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The Wolf Man (Waggner, 1941)

When approaching older films, I find that it helps to view them in their original context. Certainly, I bring my own baggage and that colours my experience with a given film, but to get more out of my viewing, I feel I have a responsibility to meet the movie halfway, to paraphrase Richard Nixon. What I'm getting it is that when it comes to depictions of minorities, I do go in with an expectation (but not endorsement) that the movie will likely not meet modern sensitivities, and while I think it's worth examining movies from this lens, I find it a little counterproductive if one views the exercise like math and, say, knocks off a grade for featuring a certain stereotype. All that being said, I have found myself pleasantly surprised when movies prove to be progressive within these contexts. I think The Wolf Man is interesting in this respect, in that it features a more sympathetic portrayal of the Romani people than I expected from this period. More importantly, it's a Romani character who proves most helpful to the hero and most understanding of his lycanthropic affliction, even when her people's traditions are viewed with condescension, suspicion and dismissal (a priest scoffs at her people's funeral rites, while another character immediately suspects her of wrongdoing despite an unambiguous confession by the hero).

What I'm saying is that this was a pretty nice development in a movie I put on because I wanted seventy or so minutes of a guy running around in furry makeup biting people. Of course, if you want those pleasures, the movie does deliver, in force if not in duration. Characters speak ominously about a reign of terror, yet there are only two deaths in the movie, although in village of, like, fifteen people, I suppose that's a lot. One can't avoid pointing out that the Wolf Man of the title doesn't look an awful lot like a wolf, yet the makeup effects here were enormously influential and defined how werewolves looked on film until the '80s when movies like An American Werewolf in London and The Howling introduced a more lupine appearance and more sophisticated transformation scenes. This movie uses dissolves, and I was shocked that the famous closeup sequence of the hero turning into a werewolf was not in this movie. (One wonders if Howling II, wherein the werewolves are played by guys in leftover Planet of the Apes costumes, might have been better received had it been released at least a decade earlier, when the default look of the movie werewolf was closer to this film.)

Of course, as a work of horror, this movie benefits tremendously from the sturdy sense of craft. I've spent a lot of time over the last year and a half watching and rewatching movies from decades past, and it does strike me that the average studio release today is more poorly made than it was even two decades ago. (Comparing Rush Hour 2 and Rush Hour 3, which are both unfunny, unexciting pieces of hackwork, you notice that the former at least at handsome cinematography and coherent action scenes, despite being made less than a decade before the latter. I'm sure someone has better examples to cite, but this comparison is the most I got out of either film, aside from a deeper dislike of Chris Tucker. The first one still holds up though, I was pleased to find.) I understand that early sound films had lost some of the visual dynamism of the late silent period thanks to the unwieldy equipment required at the time, but this comes more than a decade into the sound era and features plenty of fluid, atmospheric horror scenes with aggressively dark shadows and fog so thick you could cut it with a knife. I got my money's worth in this respect, is what I'm saying.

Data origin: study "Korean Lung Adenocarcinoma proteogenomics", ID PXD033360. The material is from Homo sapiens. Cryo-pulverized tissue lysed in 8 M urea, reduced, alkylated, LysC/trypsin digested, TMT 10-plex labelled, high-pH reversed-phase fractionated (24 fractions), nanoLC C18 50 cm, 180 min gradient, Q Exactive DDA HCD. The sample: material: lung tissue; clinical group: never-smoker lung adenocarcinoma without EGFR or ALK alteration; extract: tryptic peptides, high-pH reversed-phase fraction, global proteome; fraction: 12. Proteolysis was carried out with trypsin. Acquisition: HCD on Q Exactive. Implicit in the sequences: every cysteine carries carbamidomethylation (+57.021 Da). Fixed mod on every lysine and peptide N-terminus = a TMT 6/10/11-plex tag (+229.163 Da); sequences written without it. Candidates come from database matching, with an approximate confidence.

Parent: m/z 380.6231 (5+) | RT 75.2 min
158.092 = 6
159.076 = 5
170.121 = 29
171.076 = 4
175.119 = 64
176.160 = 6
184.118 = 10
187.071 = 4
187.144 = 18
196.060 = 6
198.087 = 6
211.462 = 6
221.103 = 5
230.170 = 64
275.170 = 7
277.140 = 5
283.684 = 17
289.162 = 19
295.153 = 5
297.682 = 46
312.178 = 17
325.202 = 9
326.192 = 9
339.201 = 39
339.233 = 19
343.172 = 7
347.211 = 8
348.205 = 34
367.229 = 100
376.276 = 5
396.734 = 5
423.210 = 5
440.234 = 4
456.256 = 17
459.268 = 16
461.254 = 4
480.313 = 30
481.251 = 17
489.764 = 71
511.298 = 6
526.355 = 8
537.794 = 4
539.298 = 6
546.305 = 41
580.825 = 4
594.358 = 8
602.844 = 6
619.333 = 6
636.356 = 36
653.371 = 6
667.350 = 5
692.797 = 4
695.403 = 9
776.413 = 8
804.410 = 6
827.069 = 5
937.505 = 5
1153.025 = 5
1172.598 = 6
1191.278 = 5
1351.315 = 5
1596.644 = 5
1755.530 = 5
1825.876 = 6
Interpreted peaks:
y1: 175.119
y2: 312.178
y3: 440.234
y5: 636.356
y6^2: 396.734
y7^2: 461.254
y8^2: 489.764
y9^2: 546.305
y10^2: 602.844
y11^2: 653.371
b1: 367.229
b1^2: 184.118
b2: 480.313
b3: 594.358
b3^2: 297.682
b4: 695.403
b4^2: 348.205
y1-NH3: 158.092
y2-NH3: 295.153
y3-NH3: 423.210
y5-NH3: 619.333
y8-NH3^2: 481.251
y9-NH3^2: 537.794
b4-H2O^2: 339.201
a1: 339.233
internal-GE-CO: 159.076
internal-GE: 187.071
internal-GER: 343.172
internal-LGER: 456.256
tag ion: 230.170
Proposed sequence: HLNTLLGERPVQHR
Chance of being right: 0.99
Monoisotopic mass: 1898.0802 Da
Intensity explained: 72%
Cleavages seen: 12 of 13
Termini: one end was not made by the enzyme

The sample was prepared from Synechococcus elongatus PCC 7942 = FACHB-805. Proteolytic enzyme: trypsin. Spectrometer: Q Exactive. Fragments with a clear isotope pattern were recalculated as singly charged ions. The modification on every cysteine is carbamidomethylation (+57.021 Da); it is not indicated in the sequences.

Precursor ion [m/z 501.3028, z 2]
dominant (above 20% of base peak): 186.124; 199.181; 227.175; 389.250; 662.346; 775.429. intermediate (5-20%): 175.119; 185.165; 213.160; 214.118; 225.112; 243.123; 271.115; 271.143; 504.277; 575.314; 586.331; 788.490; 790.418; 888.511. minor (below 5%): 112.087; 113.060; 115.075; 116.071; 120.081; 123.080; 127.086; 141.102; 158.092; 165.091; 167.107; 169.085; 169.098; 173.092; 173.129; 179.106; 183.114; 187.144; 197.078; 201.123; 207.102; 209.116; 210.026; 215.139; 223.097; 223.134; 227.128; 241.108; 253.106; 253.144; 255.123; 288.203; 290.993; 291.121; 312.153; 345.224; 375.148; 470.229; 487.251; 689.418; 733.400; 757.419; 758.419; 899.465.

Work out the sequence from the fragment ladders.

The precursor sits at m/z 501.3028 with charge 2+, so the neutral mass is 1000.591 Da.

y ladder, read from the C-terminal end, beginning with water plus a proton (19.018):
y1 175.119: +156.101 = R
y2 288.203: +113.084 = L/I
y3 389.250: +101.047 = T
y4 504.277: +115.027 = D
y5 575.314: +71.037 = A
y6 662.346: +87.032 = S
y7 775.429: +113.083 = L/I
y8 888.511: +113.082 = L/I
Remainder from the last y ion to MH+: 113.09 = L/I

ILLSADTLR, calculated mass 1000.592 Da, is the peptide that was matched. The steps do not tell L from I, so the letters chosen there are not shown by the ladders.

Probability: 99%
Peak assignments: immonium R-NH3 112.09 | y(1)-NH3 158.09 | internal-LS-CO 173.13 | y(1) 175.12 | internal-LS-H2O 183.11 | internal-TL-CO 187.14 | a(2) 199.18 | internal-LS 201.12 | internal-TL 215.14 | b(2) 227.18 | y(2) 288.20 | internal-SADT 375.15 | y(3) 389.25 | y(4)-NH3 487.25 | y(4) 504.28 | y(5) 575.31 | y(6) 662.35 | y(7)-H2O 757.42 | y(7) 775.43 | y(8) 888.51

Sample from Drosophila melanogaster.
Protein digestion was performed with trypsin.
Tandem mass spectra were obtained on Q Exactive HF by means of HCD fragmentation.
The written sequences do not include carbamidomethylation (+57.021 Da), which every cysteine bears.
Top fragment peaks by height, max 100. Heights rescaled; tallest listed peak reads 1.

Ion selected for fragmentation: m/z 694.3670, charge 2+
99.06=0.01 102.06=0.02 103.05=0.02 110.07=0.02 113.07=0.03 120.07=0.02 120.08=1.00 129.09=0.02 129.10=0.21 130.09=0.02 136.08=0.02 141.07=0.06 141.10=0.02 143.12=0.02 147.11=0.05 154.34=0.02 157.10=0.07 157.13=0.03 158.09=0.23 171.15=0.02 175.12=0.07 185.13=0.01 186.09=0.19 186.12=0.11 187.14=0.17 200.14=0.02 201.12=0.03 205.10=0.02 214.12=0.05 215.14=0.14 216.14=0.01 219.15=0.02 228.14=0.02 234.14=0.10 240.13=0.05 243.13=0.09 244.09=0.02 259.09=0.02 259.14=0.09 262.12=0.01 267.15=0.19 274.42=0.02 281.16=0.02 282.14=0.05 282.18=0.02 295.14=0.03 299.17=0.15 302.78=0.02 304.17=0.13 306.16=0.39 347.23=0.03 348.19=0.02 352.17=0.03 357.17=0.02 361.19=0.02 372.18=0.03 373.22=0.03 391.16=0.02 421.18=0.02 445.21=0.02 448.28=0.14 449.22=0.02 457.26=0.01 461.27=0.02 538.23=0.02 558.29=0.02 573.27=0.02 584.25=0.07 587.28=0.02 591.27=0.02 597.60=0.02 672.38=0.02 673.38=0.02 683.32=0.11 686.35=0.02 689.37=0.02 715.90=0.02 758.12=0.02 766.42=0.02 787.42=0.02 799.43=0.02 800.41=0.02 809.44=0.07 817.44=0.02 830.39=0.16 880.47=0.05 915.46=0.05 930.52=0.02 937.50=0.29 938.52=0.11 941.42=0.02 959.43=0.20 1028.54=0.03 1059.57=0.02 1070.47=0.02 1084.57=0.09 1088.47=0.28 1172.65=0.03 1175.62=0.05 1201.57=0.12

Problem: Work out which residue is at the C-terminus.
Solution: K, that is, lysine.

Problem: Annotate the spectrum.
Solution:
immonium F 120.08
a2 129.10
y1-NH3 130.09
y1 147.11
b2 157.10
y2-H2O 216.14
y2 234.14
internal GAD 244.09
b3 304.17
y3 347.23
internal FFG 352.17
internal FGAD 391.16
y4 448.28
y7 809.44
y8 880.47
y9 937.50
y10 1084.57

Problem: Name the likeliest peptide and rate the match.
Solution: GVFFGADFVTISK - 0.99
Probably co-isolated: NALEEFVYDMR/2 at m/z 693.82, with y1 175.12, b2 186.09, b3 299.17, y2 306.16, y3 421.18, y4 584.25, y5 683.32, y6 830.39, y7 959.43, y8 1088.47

If the movie suffers, it's primarily at the hands of Lon Chaney Jr. in the lead role. Compared to some of the other classic monsters, let's use Dracula as an example, the Wolf Man is distinguished by his lack of agency, so a forceful presence like Bela Lugosi might not be a natural fit. That being said, there is a way to play this role to make it compelling (going outside the genre, I think Henry Fonda captures the right level of aggrieved while maintaining his dignity in The Wrong Man), and I think Chaney is a little too resigned and pitiable to pull it off. I liked his work in Spider-Baby, where his sad sack presence nicely complemented the decrepit production around him, but in a slicker product, it sticks out like a sore thumb. It sticks out all the more because the movie contrasts Chaney with Lugosi (whose role as the added novelty of a great big mustache), who in his few minutes of screentime proves more virile a presence than Chaney ever rises to during the entire movie. With this scene and its nuanced depiction of the Romani people, the movie invites us to ponder a better version of itself, framed from the Romani perspective and with Lugosi as the monster. Still, this one has its qualities.